Does anyone know if regulation exists making it a requirement for general aviation aircraft to have ice protection systems?
In specific answer to your question: Yes, there are regulations for general aviation aircraft to have ice protection systems if the aircraft is to be flown
into known icing conditions.
FAR Part 23.2540 (applies to general aviation type aircraft) does specify certification criteria if the manufacturer is requesting approval
for flight into known
FAR Part 91, Subpart F- applying to Large and Turbine-powered mulitiengine airplanes and Fractional Ownership Program aircraft, does specifiy the
conditions, equipment, etc. required to fly into known icing conditions. (business jets/turbo props, etc)
General Aviation aircraft operating under certain regulations, FAR 135.227 for example, are subject to specific regulations pertaining to operations into known icing conditions .
FAR Part 91.9, applying to all Part 91 operations, while not uniquely applicable to operations in icing conditions,
does require compliance with all operating limitations published in a flight manual, placard,
POH, etc. So, if the POH for the aircraft in question prohibits flight into known icing conditions (as many general aviation aircraft manuals/POHs
do) then it cannot be done. However, there are also many general aviation aircraft that are permitted to fly into known icing conditions in accordance
with stipulations published in the POH (or similar).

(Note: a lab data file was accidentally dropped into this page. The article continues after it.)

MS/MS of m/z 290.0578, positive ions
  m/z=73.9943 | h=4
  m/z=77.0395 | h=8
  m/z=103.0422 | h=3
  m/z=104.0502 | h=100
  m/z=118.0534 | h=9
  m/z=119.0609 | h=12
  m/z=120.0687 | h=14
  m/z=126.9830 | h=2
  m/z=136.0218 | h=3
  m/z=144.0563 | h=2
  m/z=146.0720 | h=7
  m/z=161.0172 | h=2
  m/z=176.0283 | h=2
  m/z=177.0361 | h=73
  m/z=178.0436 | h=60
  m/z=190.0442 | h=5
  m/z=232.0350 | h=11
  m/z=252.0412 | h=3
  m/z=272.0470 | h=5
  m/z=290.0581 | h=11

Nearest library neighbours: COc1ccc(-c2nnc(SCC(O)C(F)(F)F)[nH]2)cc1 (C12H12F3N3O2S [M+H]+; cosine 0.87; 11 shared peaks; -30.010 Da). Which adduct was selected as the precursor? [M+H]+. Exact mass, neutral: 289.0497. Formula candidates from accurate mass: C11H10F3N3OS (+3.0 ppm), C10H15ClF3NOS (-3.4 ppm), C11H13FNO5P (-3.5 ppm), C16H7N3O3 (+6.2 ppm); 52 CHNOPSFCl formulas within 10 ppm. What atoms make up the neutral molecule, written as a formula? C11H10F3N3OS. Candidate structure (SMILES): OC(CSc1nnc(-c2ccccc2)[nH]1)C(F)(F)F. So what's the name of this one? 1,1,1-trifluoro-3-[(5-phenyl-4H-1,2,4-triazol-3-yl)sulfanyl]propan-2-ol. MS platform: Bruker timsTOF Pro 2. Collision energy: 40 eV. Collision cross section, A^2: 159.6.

And any insights on why general aviation aircraft tend to use rubber boots and fluid based systems as opposed to electrothermal solutions?
The only insight I can offer regarding boots/fluid systems versus heated solutions is the manufacturer's choice based on performance considerations,
functional utility, and interoperablity with associated systems. For example, an engine driven air pump for deice boots creates a performance overhead
that may not be worth the expense, assuming it's an option, based on how the airplane will be used. Electrically heated props (heated near the hub)
are another option for many general aviation airplanes that can be added assuming certification for flight into icing exists. Bottom line is, I don't
think there is a "preference" for general aviation airplanes, I believe design considerations and after-market options are the predominate factors underlying the type of deicing/anti-ice equipment available in most general aviation airplanes.
Here is an excellent FAA Advisory Circular that pertains to your question:
AC 91-74B - Flight in Icing Conditions